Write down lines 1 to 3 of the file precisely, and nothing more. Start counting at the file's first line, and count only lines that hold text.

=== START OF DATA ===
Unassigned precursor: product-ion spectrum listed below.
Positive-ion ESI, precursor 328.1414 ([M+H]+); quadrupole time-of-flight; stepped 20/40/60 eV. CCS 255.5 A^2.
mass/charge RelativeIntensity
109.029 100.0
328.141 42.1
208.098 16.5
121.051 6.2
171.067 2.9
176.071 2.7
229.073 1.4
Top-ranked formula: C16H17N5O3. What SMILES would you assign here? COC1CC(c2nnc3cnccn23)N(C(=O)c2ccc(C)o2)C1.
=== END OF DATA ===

Unassigned precursor: product-ion spectrum listed below.
Positive-ion ESI, precursor 328.1414 ([M+H]+); quadrupole time-of-flight; stepped 20/40/60 eV. CCS 255.5 A^2.
mass/charge RelativeIntensity